The chapter is about sexual purity and the statistics are alarming. According to a survey done by Christianity Today 25% of Christian men confessed to have committed adultery, 50% of Christian men surveyed confessed they had done something sexually inappropriate. The writer explains that this leads to an inescapable conclusion: “The contemporary evangelical church, broadly considered is Corinthian to the core. It is being stewed in the molten juices of its own sensuality”. OUCH!!!
The Corinthian church struggled with holiness in the midst of a pagan, sensually charged culture. The church today is not so different. Consider the shows we watch, the music we listen to, the jokes we make and you will quickly see how subtly Corinthian we still are. We have not separated ourselves from many Corinthian ties. There are at least 3 reasons for this lack of separation. The first 2 are “palatable” but the third one is frightening and requires much humility to accept.
- We live in a thoroughly Corinthian environment
Through the media (TV, Magazines, Music, Comedy) we are constantly exposed to sensuality. It has become normal to make sexual jokes, flirt around, use foul language, and get a little “tipsy” with friends. These cultural delights are laughed off and we use excuses to rationalize our lack of holiness – “It’s just innocent fun”. “I’m not hurting anyone”. “Surely God wants me to be happy”. “At least I go to church on Sunday”. We “rationalize” while a lot of this behaviour flies in the face of New Testament commands on holiness.
- We believe purity is old and Victorian
Christians do from time to time toss out holiness in an attempt to be with it. The idea of modesty, purity, and self-control has become synonymous with being out of touch, or Victorian. Maybe you tempted to think that now while reading this blog. “Here’s another one of those legalistic Christians”. “Here’s a guy taking the FUN out of Fundamentalism”. Please continue reading. Honestly, I wrestle with these issues too. I don’t want to be Victorian and out of it. I want to be cool and in. I want to contribute to conversations and have people like me. But at the same time I must fight to believe that God doesn’t want to deprive me of joy and fun, rather, God wants to give me authentic, lasting joy, even if it means not being culturally with it. Yet, like you, I too sometimes get this wrong and I need to repent for my lack of holiness and satisfaction in God.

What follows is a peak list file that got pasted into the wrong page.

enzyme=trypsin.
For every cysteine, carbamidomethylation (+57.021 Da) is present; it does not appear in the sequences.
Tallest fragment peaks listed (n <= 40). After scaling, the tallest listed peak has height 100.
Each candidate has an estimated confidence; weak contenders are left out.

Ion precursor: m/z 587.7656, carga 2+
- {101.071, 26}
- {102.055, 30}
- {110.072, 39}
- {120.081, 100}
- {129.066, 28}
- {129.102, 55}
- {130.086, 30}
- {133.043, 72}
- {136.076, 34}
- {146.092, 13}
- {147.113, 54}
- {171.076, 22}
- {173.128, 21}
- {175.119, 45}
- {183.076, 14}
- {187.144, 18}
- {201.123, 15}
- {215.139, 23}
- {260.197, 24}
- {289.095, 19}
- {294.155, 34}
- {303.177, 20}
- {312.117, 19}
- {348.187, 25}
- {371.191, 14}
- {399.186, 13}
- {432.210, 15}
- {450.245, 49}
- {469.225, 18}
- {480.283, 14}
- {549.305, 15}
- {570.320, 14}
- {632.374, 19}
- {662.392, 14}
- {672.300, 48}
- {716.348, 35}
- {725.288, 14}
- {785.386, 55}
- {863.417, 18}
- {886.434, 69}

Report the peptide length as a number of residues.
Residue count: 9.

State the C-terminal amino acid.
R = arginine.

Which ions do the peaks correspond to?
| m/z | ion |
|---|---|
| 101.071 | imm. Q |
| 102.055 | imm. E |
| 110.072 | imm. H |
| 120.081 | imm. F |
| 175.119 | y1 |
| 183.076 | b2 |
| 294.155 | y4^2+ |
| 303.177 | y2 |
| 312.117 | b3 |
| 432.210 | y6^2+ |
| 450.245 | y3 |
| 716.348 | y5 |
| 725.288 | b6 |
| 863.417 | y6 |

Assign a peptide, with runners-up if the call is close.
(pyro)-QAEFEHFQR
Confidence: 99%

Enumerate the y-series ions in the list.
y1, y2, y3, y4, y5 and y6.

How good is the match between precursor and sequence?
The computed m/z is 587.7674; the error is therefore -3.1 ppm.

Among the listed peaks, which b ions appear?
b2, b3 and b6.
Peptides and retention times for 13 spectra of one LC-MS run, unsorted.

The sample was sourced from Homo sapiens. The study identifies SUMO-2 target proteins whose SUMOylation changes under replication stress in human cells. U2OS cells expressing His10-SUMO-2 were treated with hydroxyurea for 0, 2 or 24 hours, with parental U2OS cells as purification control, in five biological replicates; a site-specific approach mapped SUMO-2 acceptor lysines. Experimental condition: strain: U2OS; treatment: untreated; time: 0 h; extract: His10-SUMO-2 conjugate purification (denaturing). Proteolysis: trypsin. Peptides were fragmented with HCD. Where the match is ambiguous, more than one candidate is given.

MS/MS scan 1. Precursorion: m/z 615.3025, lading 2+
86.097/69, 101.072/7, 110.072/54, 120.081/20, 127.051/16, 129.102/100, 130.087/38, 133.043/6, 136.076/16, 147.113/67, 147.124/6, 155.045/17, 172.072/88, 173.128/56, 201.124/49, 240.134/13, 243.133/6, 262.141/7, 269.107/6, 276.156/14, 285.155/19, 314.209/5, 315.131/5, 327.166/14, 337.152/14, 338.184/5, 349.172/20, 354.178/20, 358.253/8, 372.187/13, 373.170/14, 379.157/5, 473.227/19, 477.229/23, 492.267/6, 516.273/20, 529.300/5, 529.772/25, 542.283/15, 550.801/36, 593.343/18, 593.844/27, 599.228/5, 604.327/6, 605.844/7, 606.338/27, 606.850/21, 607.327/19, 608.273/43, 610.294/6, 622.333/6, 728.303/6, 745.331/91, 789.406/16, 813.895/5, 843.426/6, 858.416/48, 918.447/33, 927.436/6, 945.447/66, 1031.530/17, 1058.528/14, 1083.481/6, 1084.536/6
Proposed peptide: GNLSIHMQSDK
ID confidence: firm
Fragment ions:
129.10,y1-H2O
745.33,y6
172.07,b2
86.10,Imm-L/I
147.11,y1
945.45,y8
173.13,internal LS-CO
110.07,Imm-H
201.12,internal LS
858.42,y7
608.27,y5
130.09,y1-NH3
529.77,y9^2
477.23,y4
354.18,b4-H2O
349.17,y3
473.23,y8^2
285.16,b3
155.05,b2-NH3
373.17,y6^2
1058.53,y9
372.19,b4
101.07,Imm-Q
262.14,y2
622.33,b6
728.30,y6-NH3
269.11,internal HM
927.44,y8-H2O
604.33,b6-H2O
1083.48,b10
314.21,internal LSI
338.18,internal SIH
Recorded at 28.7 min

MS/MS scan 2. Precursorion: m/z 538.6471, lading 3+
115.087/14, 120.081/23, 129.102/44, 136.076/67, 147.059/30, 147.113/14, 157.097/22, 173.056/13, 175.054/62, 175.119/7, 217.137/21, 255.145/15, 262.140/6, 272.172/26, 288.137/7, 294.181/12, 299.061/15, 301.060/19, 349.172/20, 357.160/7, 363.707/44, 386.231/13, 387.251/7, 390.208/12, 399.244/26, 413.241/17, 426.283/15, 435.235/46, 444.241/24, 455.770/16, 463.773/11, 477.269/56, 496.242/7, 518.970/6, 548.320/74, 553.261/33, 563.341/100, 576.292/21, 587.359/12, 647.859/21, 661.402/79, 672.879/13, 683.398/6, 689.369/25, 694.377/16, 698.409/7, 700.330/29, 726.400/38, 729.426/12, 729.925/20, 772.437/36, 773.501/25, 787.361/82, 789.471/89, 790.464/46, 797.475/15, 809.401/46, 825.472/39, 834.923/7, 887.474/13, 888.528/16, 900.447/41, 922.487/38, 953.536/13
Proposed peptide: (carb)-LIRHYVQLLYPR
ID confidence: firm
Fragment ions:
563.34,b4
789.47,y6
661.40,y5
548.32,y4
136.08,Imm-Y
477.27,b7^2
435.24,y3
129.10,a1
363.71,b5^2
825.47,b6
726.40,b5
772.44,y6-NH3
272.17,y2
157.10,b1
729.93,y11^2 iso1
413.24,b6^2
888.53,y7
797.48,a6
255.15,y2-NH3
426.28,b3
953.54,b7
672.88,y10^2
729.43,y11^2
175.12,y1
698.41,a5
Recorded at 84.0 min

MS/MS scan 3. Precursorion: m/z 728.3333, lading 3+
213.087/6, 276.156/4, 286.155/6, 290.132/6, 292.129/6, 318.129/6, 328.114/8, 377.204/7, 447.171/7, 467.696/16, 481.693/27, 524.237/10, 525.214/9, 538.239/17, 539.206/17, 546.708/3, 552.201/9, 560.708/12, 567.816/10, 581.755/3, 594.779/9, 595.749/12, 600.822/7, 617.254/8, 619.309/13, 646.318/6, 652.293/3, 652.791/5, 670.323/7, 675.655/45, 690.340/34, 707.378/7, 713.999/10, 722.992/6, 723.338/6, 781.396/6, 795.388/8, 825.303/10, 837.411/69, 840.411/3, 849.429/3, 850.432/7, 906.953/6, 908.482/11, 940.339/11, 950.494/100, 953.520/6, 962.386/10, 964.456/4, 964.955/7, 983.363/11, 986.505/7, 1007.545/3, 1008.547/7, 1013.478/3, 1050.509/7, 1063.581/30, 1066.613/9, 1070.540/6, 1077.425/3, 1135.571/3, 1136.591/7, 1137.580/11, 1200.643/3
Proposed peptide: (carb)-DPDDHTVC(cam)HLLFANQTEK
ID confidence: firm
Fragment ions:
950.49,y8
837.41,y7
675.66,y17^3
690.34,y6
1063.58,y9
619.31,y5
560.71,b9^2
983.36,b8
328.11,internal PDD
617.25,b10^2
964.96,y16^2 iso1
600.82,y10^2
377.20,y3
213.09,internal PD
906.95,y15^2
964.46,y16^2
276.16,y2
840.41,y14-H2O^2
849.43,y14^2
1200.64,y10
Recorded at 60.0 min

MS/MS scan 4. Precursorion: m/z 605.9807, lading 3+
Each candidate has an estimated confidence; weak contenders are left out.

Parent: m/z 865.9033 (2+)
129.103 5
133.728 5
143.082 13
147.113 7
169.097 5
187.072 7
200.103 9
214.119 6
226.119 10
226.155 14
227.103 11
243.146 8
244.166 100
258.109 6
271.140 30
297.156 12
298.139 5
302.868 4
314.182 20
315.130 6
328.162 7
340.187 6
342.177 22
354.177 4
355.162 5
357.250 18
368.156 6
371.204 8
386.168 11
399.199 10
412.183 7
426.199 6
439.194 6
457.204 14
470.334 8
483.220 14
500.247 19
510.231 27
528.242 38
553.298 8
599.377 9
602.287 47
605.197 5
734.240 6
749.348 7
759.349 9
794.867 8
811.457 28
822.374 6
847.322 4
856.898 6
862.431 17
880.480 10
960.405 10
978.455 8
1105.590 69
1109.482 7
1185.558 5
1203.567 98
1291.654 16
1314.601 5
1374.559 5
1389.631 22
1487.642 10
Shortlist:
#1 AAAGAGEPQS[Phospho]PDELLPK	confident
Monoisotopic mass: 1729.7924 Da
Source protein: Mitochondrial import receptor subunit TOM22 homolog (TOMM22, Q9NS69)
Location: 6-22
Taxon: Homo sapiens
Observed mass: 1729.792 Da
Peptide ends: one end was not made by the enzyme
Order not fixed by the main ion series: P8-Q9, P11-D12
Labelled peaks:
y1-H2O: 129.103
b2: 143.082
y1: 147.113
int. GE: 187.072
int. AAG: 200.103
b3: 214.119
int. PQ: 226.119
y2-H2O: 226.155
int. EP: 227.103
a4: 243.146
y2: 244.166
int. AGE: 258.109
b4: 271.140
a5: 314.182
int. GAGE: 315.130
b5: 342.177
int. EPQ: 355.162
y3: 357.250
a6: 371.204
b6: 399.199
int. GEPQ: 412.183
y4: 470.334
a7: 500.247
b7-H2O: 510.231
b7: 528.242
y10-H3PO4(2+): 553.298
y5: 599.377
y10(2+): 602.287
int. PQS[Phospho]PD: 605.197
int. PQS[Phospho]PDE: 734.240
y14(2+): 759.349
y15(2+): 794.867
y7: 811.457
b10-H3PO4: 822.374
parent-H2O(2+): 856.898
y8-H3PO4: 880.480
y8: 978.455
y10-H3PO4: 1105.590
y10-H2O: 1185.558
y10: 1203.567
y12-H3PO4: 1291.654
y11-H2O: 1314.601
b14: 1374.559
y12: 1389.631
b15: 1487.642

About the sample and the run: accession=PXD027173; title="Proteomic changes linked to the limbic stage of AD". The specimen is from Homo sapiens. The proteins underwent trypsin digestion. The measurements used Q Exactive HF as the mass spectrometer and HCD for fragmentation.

- We suffer from forgetfulness
Like I said, this one takes humility to accept…are you ready? …When we ignore holiness, we forget God. Bonhoeffer observed that when lust takes control, “At this moment…God loses all reality…Satan does not fill us with hatred for God, but forgetfulness of God”. God disappears to lust-glazed eyes.
Whenever we succumb to sensuality, we forget the holiness of God. We forget about the consequences of sin. We forget about our witness to others. We forget about the commands of Scripture. Kent Hughes uses the fall of King David to drive this point home. Staring at a naked beauty from his rooftop, David lost all awareness of God. In that moment, David who was once called a man after God’s own heart became a dirty, leering old man. He could never have imagined the destruction that would follow this one act of indulgence. “David’s progressive desensitization, relaxation, fixation, and rationalization set him up for one of the greatest falls in history”.
He broke the 10th commandment in coveting his neighbour’s wife which led him to break the 7th commandment; committing adultery.
Then in order to steal his neighbour’s wife (breaking the 8th commandment) he committed murder and broke the 6th commandment.
He then broke the 9th commandment by bearing false witness against his brother.
This all brought dishonour to his parents, breaking the 5th commandment.
In violating these commands he transgressed the first 2 commandments; not honouring God and choosing to worship the idol of self.
David forgot His God and he fell…he fell hard. Sadly, his life went downhill from there:
His baby died. His daughter Tamar was raped by her half-brother Amnon. Amnon was murdered by Tamar’s full-brother Absalom. Absalom hated his father for his moral depravity and led a rebellion under the tutelage of Bathsheba’s resentful grandfather, Ahithophel. David’s reign lost the smile of God and his throne never really recovered.
Do you think David would have given Bathsheba a second look if he knew all this disaster would result from that one night of passion?
My intention for writing this is not to sound self-righteous. I struggle with sin as much as anyone else. But in reading this chapter I have been challenged to look at my life through a fresh set of lenses. In what ways am I entertaining impurity? In what ways are you entertaining impurity? Let’s be quick to repent and with God’s help, strain towards the holiness that we are called to.